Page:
Referring to the FIGURE, there is shown a laser 10 having an active region location 11 and the associated laser waveguide core region (31) beyond the region under the anode (active layer region). The P-type anode 12 and the N-type cathode 13 are disposed on opposing sides of the active region. The laser 10 is disposed on the semiconductor substrate 16. The laser includes a reflector 15 in the form preferably of a mirror on the back side of the laser waveguide/cladding layers. Electrical current flowing through the diode causes electron/hole recombination in the active area (holed from anode 12 and electrons from the cathode 13) which releases energy as photons. Outside the active area 11 the laser waveguide core 31 and cladding 27, 32 extend from the active region. An absorber 19 is disposed in the laser waveguide core layers beyond the grating 18. The semiconductor waveguide 36 confines generated photons in the active region to the high index of refraction region of the laser waveguide core 31.

A coupling grating 18 is disposed adjacent the anode 12 and on the side thereof remote from the mirror 15. The silicon dioxide layer 17 extends over the grating 18. Light having a wavelength as determined by the period of the grating 18 is passed through the grating 18 to the phosphosilicate glass core 21. PSG core 21 is doped with 8 percent by weight phosphorous and has an index of refraction of 1.46. PSG core 21 has a cladding thereover of silicon dioxide 22. SiO2 layer 17, glass core 21, and cladding 22 cooperate to form dielectric waveguide 26. The light passes along the glass core 21 with some of the light passing through to a standard core 25 for external transmission and a portion of the light striling the mirror 24 and being reflected therefrom back through the core 21 and the axial region containing the grating 18 to provide the feedback to the laser. The light which is not passed through the rating 18 is absorbed by the absorber 19. Mirror 24 is formed by high reflection coating of the waveguide 21 facet. Mirror 15 is formed by high reflection coating the laser waveguide facet.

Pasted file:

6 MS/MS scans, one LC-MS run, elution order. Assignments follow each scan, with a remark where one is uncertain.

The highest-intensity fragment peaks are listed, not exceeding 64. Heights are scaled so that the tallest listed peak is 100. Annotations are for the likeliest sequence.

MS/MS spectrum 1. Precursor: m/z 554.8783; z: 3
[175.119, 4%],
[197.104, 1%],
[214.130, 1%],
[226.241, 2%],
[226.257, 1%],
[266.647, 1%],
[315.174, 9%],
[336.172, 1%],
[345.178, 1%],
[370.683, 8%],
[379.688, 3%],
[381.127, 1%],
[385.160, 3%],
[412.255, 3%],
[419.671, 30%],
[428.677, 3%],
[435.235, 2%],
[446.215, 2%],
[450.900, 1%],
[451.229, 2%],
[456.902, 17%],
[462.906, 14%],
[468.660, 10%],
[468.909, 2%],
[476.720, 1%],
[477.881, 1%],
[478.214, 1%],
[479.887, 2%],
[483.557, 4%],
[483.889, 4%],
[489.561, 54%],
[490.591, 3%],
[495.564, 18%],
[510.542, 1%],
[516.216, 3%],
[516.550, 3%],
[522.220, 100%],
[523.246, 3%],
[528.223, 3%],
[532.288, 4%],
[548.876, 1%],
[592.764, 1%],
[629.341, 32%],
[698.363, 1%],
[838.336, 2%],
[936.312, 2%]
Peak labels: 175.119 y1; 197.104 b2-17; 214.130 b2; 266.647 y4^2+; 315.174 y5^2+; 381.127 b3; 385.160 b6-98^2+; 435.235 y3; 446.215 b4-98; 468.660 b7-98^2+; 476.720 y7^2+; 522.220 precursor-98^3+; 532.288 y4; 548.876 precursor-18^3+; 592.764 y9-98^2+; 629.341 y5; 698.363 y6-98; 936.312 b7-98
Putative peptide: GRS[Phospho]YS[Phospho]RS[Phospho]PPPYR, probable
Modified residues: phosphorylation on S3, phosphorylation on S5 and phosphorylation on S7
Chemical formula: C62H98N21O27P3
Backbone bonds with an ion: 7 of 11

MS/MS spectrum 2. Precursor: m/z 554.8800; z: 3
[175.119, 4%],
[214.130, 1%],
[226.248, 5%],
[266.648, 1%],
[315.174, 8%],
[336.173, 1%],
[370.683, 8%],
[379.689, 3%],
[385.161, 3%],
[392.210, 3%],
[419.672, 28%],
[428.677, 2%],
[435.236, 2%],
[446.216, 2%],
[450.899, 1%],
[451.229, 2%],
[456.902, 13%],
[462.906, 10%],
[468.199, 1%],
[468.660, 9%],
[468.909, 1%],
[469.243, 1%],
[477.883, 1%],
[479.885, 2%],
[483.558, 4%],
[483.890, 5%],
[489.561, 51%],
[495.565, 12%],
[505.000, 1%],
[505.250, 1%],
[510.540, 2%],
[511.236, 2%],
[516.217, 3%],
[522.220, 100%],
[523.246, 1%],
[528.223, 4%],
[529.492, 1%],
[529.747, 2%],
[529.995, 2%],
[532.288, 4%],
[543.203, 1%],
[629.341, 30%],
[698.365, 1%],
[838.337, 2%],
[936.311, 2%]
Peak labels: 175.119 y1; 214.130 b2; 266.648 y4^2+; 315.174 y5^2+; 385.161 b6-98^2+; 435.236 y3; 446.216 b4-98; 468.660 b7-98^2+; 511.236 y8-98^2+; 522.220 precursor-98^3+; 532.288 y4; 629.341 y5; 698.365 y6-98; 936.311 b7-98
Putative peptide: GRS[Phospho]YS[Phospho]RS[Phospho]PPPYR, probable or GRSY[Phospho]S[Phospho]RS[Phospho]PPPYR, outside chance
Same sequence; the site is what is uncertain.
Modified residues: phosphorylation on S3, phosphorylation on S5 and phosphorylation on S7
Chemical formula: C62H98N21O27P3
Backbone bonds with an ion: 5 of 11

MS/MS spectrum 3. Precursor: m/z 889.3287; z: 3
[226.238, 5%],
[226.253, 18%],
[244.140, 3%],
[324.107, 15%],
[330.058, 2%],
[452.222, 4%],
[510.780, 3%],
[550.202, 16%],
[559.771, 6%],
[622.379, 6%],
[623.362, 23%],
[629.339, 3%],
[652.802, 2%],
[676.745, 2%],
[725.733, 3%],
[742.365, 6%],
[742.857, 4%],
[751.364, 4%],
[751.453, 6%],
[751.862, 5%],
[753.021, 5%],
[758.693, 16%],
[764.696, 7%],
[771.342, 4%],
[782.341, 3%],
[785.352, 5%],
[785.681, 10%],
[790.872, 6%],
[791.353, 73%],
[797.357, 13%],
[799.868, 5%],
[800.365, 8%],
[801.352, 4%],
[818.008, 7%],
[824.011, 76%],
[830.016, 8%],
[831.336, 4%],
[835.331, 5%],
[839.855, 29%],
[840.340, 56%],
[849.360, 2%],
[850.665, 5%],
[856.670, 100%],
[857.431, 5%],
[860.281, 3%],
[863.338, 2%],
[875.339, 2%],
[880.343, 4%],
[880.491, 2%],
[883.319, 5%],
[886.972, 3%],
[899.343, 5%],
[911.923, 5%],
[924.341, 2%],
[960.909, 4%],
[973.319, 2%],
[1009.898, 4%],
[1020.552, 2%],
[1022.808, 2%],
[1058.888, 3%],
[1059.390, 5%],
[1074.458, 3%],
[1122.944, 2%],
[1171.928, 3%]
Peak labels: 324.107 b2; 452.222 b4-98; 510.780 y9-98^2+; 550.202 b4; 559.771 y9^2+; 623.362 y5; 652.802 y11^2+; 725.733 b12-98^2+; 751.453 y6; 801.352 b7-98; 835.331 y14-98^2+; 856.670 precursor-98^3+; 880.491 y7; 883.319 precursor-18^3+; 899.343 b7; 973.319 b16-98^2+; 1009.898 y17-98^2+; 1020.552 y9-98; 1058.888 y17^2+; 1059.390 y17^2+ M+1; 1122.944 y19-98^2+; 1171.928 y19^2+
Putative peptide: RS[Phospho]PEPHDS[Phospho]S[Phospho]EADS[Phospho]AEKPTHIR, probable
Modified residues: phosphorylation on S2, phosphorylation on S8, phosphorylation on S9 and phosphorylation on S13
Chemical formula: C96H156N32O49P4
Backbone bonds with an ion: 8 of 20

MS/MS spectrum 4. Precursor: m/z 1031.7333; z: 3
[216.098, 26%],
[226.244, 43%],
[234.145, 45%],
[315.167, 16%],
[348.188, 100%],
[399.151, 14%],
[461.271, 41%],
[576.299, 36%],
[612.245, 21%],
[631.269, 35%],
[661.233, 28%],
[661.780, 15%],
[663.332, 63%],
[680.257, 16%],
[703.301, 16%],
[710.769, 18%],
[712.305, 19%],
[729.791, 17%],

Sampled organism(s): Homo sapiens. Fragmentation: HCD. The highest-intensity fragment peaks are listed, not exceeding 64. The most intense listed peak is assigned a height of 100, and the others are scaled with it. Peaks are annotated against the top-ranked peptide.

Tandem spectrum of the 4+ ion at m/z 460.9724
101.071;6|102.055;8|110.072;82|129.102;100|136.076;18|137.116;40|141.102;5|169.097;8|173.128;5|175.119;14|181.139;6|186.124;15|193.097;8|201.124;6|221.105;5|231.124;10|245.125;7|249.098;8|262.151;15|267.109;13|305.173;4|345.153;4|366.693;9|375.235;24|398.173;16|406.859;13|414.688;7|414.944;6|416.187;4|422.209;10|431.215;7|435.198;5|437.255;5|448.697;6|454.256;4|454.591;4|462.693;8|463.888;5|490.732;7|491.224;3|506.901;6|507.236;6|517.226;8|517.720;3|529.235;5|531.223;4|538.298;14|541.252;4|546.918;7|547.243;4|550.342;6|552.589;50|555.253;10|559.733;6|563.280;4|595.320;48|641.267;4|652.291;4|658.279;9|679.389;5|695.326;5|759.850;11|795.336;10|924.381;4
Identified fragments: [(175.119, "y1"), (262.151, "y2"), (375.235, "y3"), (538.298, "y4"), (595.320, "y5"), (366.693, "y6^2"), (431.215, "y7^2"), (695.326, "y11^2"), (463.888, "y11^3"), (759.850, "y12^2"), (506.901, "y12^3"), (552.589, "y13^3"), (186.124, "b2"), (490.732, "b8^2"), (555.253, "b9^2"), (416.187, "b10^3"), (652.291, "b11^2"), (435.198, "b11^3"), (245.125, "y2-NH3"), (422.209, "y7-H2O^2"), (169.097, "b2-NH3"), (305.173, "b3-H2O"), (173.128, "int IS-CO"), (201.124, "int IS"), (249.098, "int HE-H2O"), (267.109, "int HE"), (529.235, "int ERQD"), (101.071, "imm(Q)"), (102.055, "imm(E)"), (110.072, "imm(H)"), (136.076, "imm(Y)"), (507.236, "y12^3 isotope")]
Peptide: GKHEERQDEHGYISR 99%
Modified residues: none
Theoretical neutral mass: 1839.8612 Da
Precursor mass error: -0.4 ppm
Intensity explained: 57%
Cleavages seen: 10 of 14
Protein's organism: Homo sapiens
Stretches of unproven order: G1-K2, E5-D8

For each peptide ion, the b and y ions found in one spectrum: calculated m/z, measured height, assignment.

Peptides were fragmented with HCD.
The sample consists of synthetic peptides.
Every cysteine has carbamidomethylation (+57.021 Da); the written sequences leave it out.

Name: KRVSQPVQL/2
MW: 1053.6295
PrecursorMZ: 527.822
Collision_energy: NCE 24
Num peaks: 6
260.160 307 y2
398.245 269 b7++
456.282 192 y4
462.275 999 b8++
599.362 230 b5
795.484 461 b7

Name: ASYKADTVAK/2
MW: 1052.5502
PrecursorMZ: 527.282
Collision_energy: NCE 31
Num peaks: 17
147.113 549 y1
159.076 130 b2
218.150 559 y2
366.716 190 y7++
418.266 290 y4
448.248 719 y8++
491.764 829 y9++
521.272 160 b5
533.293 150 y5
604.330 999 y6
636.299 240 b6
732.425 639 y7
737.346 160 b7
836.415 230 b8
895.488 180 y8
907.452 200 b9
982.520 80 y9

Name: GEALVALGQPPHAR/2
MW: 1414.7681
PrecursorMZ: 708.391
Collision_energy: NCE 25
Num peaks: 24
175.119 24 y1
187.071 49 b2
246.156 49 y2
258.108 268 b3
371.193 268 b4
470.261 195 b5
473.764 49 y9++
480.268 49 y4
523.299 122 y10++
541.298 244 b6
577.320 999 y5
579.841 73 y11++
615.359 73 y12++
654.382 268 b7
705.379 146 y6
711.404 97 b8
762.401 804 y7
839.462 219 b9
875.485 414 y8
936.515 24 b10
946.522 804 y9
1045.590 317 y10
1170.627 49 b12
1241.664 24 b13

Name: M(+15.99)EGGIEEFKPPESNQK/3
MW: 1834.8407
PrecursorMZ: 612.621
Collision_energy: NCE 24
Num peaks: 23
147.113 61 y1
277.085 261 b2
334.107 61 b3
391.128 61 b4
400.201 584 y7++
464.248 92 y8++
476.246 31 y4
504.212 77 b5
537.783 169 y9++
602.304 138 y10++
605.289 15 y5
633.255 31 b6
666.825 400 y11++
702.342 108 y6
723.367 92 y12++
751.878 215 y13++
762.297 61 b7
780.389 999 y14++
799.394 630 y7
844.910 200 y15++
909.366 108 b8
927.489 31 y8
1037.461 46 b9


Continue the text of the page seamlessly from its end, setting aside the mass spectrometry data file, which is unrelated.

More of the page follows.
Though the invention has been described with reference to a specific preferred embodiment thereof, many variations and modifications will immediately become apparent to those skilled in the art. It is therefore the intention that the appended claims be interpreted as broadly as possible in view of the prior art to include all such variations and modifications.

Patent Citations
Cited PatentFiling datePublication dateApplicantTitle
US4097118Oct 30, 1975Jun 27, 1978Rca CorporationOptical waveguide coupler employing deformed shape fiber-optic core coupling portion
US4286232Jun 7, 1979Aug 25, 1981Thomson-CsfLaser with distributed reflector
US4318058Apr 22, 1980Mar 2, 1982Nippon Electric Co., Ltd.Semiconductor diode laser array
US4737007Feb 24, 1986Apr 12, 1988American Telephone And Telegraph Company, At&T Bell LaboratoriesNarrow-band wavelength selective optical coupler